Any money they get will be sliced from a pie shrunk down to "pot pie" status from what it was just a couple years ago.

So, baring some epic, political kung fu, Todd County (and a lot of smaller places just like us) are going to come up short. Hey, we are used to being the red-headed step cousin in-law of Kentucky anyway, it's just this time we are looking at real opportunities and some help from the state now could put us in front of the line instead of hanging out somewhere in the middle or in the back when it comes to success.

Sometimes I think that if it wasn't so pretty here, I'd move to Aruba.

Monday, March 23, 2009

Crime fighting

There is a rumor — one we haven't been able to confirm officially, yet — that Todd County has seen a sharp increase in speeding/moving violations and in arrests (especially the drug arrest kind).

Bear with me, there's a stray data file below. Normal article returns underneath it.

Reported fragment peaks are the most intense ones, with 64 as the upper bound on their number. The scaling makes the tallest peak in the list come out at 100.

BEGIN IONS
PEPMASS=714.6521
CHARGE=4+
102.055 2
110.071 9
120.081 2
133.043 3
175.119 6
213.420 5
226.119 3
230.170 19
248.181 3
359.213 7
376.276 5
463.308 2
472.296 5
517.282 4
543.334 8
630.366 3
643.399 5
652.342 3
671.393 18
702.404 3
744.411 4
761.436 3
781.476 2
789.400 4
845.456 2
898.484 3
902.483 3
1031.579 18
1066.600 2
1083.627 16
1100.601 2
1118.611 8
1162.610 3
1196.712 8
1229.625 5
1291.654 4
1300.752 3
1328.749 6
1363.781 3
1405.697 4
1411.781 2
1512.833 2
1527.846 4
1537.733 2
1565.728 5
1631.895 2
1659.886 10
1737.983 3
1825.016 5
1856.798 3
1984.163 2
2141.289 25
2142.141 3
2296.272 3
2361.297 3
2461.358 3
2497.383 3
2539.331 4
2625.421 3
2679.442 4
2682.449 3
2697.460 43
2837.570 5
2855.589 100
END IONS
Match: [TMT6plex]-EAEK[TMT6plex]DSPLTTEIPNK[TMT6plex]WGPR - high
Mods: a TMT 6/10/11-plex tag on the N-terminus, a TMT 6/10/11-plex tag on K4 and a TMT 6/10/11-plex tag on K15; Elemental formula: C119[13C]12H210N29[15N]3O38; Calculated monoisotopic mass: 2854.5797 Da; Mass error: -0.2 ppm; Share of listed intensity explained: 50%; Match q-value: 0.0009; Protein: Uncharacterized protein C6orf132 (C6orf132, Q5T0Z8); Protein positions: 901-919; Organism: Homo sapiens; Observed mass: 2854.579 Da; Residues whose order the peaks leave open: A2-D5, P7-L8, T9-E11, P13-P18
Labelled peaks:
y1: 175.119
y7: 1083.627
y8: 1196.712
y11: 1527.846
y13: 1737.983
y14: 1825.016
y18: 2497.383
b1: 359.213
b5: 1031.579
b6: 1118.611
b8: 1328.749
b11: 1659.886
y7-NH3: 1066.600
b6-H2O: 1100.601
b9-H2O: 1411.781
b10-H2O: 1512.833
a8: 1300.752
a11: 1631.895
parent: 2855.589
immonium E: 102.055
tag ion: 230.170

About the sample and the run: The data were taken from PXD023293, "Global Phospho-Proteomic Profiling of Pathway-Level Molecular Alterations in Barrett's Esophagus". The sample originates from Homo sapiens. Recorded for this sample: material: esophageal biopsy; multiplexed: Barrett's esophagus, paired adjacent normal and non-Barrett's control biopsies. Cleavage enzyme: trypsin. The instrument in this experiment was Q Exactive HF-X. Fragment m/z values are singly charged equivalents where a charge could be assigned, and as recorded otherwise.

The reason we can't confirm that is the total numbers for the month of March aren't in and it will require numbers from the KSP. Those numbers will most likely require an open records request and a trip to Madisonville.

It is likely that there hasn't been a spike in actual crime, but a spike in the amount of resources the state police have put toward Todd County.

Despite budget cuts, the state police said they would answer all of the calls they had here. It now looks like they are way more active (patrolling) than reactive (just answering when called).

How long will this level of law enforcement last? It is hard to say, but it isn't hard to see that Todd County has never had this much coverage before.

Good for public safety, bad for criminals ...

Stay tuned to the Standard in April, maybe May, to see what the results are.